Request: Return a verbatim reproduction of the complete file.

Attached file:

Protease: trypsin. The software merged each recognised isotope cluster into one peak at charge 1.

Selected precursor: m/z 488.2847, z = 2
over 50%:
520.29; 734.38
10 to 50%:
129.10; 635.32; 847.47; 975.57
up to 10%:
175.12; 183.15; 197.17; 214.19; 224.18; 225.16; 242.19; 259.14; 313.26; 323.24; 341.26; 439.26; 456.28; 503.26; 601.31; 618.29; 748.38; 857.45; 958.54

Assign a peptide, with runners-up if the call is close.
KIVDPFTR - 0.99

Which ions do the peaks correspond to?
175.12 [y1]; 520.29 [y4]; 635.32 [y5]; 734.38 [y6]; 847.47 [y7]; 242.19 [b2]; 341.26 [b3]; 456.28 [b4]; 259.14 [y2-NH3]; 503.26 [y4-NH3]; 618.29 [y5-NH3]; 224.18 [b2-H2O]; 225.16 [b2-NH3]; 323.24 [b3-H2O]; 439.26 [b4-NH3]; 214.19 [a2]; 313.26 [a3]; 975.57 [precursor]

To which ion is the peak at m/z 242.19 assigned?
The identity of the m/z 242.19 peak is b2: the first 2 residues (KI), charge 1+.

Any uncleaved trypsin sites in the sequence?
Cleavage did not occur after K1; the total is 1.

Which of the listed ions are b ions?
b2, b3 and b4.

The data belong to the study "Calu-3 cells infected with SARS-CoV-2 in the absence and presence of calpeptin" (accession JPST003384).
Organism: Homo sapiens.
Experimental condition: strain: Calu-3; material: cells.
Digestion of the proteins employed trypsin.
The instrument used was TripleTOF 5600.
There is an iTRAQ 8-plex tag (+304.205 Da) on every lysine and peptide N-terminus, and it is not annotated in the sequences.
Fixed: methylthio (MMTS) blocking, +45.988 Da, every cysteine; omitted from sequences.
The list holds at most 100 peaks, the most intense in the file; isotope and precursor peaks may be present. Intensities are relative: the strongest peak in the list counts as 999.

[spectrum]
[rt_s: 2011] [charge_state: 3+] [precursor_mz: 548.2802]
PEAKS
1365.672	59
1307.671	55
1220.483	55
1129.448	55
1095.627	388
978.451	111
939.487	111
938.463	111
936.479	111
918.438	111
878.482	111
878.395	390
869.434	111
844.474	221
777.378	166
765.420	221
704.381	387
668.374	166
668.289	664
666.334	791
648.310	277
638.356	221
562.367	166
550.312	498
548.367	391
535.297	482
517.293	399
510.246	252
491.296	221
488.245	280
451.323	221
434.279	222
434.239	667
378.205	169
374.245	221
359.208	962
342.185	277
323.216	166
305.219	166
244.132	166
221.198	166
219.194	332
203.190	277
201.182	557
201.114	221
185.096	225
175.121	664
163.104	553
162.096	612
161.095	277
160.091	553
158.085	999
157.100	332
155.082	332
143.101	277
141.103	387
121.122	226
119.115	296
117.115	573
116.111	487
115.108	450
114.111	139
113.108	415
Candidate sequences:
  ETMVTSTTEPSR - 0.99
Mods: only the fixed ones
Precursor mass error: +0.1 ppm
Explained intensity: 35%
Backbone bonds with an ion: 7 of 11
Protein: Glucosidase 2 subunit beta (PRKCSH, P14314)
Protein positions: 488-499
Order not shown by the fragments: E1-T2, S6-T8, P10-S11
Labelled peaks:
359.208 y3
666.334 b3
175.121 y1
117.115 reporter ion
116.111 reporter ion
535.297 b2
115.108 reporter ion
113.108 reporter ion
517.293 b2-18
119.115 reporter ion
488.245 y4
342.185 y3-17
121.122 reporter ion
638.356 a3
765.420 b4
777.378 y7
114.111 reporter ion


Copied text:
Protease: trypsin. The software merged each recognised isotope cluster into one peak at charge 1.

Selected precursor: m/z 488.2847, z = 2
over 50%:
520.29; 734.38
10 to 50%:
129.10; 635.32; 847.47; 975.57
up to 10%:
175.12; 183.15; 197.17; 214.19; 224.18; 225.16; 242.19; 259.14; 313.26; 323.24; 341.26; 439.26; 456.28; 503.26; 601.31; 618.29; 748.38; 857.45; 958.54

Assign a peptide, with runners-up if the call is close.
KIVDPFTR - 0.99

Which ions do the peaks correspond to?
175.12 [y1]; 520.29 [y4]; 635.32 [y5]; 734.38 [y6]; 847.47 [y7]; 242.19 [b2]; 341.26 [b3]; 456.28 [b4]; 259.14 [y2-NH3]; 503.26 [y4-NH3]; 618.29 [y5-NH3]; 224.18 [b2-H2O]; 225.16 [b2-NH3]; 323.24 [b3-H2O]; 439.26 [b4-NH3]; 214.19 [a2]; 313.26 [a3]; 975.57 [precursor]

To which ion is the peak at m/z 242.19 assigned?
The identity of the m/z 242.19 peak is b2: the first 2 residues (KI), charge 1+.

Any uncleaved trypsin sites in the sequence?
Cleavage did not occur after K1; the total is 1.

Which of the listed ions are b ions?
b2, b3 and b4.

The data belong to the study "Calu-3 cells infected with SARS-CoV-2 in the absence and presence of calpeptin" (accession JPST003384).
Organism: Homo sapiens.
Experimental condition: strain: Calu-3; material: cells.
Digestion of the proteins employed trypsin.
The instrument used was TripleTOF 5600.
There is an iTRAQ 8-plex tag (+304.205 Da) on every lysine and peptide N-terminus, and it is not annotated in the sequences.
Fixed: methylthio (MMTS) blocking, +45.988 Da, every cysteine; omitted from sequences.
The list holds at most 100 peaks, the most intense in the file; isotope and precursor peaks may be present. Intensities are relative: the strongest peak in the list counts as 999.

[spectrum]
[rt_s: 2011] [charge_state: 3+] [precursor_mz: 548.2802]
PEAKS
1365.672	59
1307.671	55
1220.483	55
1129.448	55
1095.627	388
978.451	111
939.487	111
938.463	111
936.479	111
918.438	111
878.482	111
878.395	390
869.434	111
844.474	221
777.378	166
765.420	221
704.381	387
668.374	166
668.289	664
666.334	791
648.310	277
638.356	221
562.367	166
550.312	498
548.367	391
535.297	482
517.293	399
510.246	252
491.296	221
488.245	280
451.323	221
434.279	222
434.239	667
378.205	169
374.245	221
359.208	962
342.185	277
323.216	166
305.219	166
244.132	166
221.198	166
219.194	332
203.190	277
201.182	557
201.114	221
185.096	225
175.121	664
163.104	553
162.096	612
161.095	277
160.091	553
158.085	999
157.100	332
155.082	332
143.101	277
141.103	387
121.122	226
119.115	296
117.115	573
116.111	487
115.108	450
114.111	139
113.108	415
Candidate sequences:
  ETMVTSTTEPSR - 0.99
Mods: only the fixed ones
Precursor mass error: +0.1 ppm
Explained intensity: 35%
Backbone bonds with an ion: 7 of 11
Protein: Glucosidase 2 subunit beta (PRKCSH, P14314)
Protein positions: 488-499
Order not shown by the fragments: E1-T2, S6-T8, P10-S11
Labelled peaks:
359.208 y3
666.334 b3
175.121 y1
117.115 reporter ion
116.111 reporter ion
535.297 b2
115.108 reporter ion
113.108 reporter ion
517.293 b2-18
119.115 reporter ion
488.245 y4
342.185 y3-17
121.122 reporter ion
638.356 a3
765.420 b4
777.378 y7
114.111 reporter ion